Reference is made next to FIG. 4 which is a plan view of the main wing 14 in FIG. 1 with the auxiliary wings deployed for climbing from or gliding to a short runway. FIG. 5 is a cross sectional view taken on the line 5-5 in FIG. 4. FIG. 6 is a cross sectional view taken on the line 66 in FIG. 4. The auxiliary wings l6 and 160 are deployed with respect to the main wing 14 as shown in FIG. 5 with the auxiliary wing 16 positioned above and rearwardly of the main wing 14 to provide lift and the auxiliary wing 16a positioned below, behind and at an angle with respect to the main wing 14 to provide lift. The auxiliary wing 16a is positioned below, behind and at an angle with respect to the main wing 14 to provide lift. The auxiliary. wing 16a has greatly increased lift and more than its normal drag because it is disposed at an angle with respect to the main wing 14. The auxiliary wing 18 is deployed above and rearwardly of the main wing 14, and the auxiliary wing 18a is deployed below and behind the main wing 14. The auxiliary wing 18a provides greatly increased lift and above normal drag because it is disposed at an angle with respect to the main wing. The auxiliary wings 16 and 18 are disposed substantially parallel to the main wing 14, and they provide optimum lift with minimum drag.

The left wing 20 in FIG. 1 has its corresponding auxiliary wings deployed in like fashion to provide aerodynamic balance. More specifically, the auxiliary wing 22 in FIG. 1 is deployed in the same manner as the auxiliary wing 16 in FIG. 1 to prevent yaw and roll during straight flight; the auxiliary wings 18 and 24 in FIG. 1 are deployed in the same manner with respect to the respective main wings l4 and 20 to prevent yaw and roll during straight flight; and the auxiliary wings 16a and 22a and the auxiliary wings 18a and 24a are deployed symmetrically with respect to associated main wings 14 and 20 to prevent yaw and roll during straight flight.

If the auxiliary wings 22, 22a and 24, 24a of the main wing 20 are deployed to be symmetrical with the deployment of the auxiliary wings 16,1641 and 18, 18a of the main wing 14 as illustrated in FIGS. 4 through 6, the aircraft can climb as rapidly as possible and at as steep an angle as possible with respect to the ground as available power permits. Increasing the angle of the auxiliary wings 16a, 18a and 22a, 24a results in a steeper angle of climb with a consequent loss in for-- ward speed with respect to the air mass in which the craft flies. The deployment of the compound wings in the manner illustrated in FIGS. 4 through 6 permits an aircraft to takeoff and become airborne with a minimum of runway. This configuration is employed for a short takeoff or landing (STOL) aircraft. The same deployment of the compound wings shown in FIGS. 4 through 6 is employed for high angles of descent when approaching a runway.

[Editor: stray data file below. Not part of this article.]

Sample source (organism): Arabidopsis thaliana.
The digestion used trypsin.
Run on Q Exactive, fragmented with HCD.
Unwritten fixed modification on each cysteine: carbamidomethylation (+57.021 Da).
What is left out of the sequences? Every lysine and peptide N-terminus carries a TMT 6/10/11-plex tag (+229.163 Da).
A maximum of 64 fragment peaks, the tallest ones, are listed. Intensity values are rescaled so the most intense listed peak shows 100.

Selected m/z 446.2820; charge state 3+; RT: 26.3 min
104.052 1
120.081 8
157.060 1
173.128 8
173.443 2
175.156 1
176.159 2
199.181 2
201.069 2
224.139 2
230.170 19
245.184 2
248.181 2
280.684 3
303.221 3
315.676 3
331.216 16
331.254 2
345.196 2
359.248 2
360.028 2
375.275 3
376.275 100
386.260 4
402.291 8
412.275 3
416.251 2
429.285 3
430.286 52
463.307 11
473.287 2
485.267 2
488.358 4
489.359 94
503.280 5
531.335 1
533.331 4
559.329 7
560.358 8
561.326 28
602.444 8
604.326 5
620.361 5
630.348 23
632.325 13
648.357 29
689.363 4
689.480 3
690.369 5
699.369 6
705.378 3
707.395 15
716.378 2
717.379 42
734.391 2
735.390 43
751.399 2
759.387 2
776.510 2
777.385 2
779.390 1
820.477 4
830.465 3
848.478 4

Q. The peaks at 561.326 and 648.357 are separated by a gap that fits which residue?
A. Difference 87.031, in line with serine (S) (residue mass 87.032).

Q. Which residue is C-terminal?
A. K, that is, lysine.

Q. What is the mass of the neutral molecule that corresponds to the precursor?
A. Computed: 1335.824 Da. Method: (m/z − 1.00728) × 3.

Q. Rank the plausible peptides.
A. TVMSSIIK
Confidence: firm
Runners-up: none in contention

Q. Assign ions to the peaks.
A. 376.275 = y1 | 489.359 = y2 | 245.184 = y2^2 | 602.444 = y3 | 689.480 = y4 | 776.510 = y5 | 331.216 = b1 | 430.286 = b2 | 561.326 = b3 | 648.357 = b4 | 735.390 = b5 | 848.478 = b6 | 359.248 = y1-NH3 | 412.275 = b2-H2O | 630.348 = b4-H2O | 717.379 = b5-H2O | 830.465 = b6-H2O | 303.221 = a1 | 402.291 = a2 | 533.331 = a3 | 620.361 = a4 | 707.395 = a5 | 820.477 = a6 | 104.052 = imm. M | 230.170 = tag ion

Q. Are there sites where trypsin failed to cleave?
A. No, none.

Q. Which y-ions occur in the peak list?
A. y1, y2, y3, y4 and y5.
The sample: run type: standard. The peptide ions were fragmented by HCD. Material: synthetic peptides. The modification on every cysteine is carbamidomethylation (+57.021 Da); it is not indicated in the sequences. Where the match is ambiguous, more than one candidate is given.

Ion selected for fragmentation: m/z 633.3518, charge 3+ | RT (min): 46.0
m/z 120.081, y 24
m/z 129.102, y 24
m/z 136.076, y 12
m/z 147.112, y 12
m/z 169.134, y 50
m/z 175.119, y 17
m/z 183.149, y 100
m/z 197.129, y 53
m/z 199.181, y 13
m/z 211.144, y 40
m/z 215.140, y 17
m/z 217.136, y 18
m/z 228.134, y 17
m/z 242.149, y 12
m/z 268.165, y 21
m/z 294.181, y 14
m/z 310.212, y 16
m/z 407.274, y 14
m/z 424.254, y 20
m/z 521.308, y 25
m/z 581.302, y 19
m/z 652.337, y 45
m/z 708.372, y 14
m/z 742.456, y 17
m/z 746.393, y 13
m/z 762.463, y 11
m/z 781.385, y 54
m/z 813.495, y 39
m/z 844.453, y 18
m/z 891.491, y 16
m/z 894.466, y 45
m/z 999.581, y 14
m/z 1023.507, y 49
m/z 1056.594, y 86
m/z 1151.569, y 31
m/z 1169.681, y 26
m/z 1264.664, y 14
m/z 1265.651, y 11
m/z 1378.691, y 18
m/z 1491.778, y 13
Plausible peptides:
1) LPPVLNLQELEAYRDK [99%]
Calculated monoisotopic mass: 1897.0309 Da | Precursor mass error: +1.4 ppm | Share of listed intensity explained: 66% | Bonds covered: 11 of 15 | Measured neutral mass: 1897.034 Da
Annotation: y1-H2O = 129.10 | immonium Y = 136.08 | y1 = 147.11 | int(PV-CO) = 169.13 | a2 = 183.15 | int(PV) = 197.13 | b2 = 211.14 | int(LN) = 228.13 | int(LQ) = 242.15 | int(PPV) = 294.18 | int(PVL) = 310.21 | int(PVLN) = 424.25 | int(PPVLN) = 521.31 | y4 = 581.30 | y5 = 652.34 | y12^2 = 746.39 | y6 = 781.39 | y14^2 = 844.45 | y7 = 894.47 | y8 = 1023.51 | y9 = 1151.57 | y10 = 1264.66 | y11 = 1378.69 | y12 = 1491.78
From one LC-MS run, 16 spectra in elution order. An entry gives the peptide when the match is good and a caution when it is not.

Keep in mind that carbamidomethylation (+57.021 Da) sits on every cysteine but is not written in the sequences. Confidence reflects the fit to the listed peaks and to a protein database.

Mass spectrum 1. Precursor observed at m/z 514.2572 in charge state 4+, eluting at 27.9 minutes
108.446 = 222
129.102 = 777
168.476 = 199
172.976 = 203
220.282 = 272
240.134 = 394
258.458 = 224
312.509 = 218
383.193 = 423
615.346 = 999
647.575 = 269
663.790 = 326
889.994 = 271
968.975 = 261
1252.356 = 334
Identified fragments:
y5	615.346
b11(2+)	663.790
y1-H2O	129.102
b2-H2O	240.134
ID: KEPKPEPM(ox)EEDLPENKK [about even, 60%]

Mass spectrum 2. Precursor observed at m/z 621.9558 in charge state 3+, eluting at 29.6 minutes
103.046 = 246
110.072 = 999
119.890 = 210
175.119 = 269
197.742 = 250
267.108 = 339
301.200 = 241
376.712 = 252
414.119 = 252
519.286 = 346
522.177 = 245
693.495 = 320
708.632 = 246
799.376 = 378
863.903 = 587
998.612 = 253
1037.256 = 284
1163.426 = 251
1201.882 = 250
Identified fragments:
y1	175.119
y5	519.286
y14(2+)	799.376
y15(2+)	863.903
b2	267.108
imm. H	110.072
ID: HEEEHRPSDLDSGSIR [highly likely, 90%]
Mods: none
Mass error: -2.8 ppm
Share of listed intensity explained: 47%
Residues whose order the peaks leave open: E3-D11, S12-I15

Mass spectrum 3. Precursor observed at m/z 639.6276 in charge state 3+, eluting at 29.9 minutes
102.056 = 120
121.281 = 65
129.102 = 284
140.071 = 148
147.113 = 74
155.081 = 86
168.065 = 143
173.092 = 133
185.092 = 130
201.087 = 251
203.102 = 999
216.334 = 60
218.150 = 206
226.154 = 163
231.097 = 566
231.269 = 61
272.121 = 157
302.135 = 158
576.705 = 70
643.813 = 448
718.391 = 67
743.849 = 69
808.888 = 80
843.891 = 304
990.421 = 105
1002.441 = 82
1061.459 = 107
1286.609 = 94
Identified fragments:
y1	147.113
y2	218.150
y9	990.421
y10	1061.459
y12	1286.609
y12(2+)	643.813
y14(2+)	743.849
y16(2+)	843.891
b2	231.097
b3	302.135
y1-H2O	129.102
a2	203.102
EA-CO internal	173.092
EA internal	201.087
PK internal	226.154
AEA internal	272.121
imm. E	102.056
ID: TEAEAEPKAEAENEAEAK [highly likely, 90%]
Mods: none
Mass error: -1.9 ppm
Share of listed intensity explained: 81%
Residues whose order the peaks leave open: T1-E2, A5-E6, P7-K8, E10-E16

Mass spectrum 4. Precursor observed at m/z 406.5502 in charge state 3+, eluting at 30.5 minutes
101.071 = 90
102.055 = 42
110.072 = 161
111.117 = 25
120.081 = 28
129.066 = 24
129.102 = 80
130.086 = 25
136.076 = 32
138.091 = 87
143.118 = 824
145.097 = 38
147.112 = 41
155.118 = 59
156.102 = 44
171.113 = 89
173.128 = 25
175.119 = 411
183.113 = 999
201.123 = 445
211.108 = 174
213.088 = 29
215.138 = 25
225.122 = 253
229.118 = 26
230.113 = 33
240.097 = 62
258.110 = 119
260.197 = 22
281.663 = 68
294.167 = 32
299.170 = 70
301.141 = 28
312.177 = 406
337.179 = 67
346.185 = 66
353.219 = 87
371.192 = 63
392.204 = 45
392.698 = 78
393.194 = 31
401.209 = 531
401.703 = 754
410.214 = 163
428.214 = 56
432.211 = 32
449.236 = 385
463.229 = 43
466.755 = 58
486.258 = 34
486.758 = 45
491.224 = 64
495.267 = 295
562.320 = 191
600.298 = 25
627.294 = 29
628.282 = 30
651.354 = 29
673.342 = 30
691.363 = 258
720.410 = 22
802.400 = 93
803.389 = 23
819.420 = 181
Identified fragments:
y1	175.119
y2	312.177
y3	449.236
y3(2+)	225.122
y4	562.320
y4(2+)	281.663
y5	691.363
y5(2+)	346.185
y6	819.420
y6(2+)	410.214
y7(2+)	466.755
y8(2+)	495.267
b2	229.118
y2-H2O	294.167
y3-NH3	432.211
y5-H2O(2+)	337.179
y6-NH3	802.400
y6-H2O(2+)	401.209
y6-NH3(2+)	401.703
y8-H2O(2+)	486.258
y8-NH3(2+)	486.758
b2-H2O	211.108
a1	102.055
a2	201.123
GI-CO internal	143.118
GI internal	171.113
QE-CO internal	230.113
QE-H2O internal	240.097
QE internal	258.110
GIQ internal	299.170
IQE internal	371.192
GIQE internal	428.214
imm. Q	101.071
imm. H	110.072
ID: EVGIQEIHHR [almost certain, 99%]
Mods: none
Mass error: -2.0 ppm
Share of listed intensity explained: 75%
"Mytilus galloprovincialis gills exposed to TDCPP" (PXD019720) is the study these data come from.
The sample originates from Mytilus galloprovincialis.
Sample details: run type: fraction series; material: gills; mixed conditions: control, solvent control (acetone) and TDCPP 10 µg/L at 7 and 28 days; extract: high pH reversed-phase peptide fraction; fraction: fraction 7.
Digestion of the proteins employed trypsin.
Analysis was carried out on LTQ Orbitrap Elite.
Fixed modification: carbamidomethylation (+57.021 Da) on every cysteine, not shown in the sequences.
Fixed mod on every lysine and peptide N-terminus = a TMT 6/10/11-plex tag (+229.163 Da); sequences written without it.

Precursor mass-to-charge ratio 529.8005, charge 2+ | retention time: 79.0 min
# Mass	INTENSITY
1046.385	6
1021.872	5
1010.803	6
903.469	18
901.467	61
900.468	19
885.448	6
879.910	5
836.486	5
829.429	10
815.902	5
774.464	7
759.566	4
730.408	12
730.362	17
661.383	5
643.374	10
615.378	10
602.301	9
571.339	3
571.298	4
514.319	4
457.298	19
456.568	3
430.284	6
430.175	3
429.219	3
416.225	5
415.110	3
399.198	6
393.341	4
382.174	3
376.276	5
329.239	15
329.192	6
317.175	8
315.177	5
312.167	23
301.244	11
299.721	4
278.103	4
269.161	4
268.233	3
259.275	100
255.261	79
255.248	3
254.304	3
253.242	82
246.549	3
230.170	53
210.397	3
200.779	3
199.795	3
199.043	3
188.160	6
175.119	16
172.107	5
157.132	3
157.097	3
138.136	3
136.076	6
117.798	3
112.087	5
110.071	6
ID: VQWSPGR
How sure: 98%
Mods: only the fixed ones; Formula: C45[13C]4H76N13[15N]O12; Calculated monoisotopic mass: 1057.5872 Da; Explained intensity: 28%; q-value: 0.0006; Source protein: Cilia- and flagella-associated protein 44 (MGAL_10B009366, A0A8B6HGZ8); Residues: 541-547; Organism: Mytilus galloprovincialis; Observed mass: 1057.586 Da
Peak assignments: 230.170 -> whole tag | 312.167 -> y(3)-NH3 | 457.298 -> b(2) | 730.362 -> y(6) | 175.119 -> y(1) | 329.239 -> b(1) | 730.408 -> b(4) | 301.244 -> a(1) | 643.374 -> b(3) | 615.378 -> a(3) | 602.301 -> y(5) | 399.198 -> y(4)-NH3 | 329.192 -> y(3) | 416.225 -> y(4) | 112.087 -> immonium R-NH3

Reference is made next to FIG. 7 which is a plan view of the wing 14 in FIG. 1. FIG. 7 illustrates the deployment of the auxiliary wings with respect to the main wing for takeoff during the time that an aircraft is on the runway. FIG. 8 is a cross sectional view taken on the line 8-8 in FIG. 7 showing the deployment of the auxiliary Wings 16 and 16a with respect to the main wing 14 when rolling down the runway during takeoff.

FIG. 9 is a cross sectional view taken on the line 9-9 in FIG. 7 showing the deployment of the auxiliary wings 18 and 18a with respect to the main wing 14 when rolling down the runway during takeoff. The auxiliary wings 22, 22a and 24, 24a of the main wing 20 in FIG. 1 are deployed in the same manner as respective auxiliary wings 16,16a and 18, 18a are deployed with respect to the main wing 14 in FIGS. 7 through 9 during takeoff from a runway. The auxiliary wing 16 in FIG. 8 is disposed above and parallel to the main wing-14, and the auxiliary wing 16a is disposed at an angle with respect to the main wing 14 as shown. The auxiliary 'wing 18 is disposed over, forward, and at an angle with respect to the main wing 14 as shown in FIG. 9. The auxiliary wing 18a is disposed aft, below, and at an angle with respect to the main wing 14 as shown in FIG. 9.

The disposition of the auxiliary wings with respect to the main wings, as shown in FIGS. 7 through 9, is particularly desirable for takeoff as a STOL aircraft using minimum runway. A Venturi effect is created between the auxiliary wing 16 and the main wing 14 when they are disposed as shown in FIG. 8, and the Venturi effect per se provides additional lift, and permits a high angle of attack. The auxiliary wing 16a is disposed at an angle with respect to the main wing 14, as shown in FIG. 8, to assist in provided optimum angle of climb of the airplane immediately upon leaving the runway. The compound wing elements deployed as illustrated in FIG. 8 provide optimum lift for takeoff. The outboard auxiliary wings 18 and 18a are disposed with respect to the main wing 14 as shown in FIG. 9 during takeoff to provide optimum lift. The auxiliary wing 18 serves as a slat to provide a slot effect which gives extra lift and increased angle of attack. The auxiliary wing 18a in FIG. 9 is disposed at the same angle with respect to the main wing 14 as the auxiliary wing 16a, and it serves the same function. Thus it is seen that configuration in FIGS. 7 through 9 is especially suitable for takeoff using minimum runway.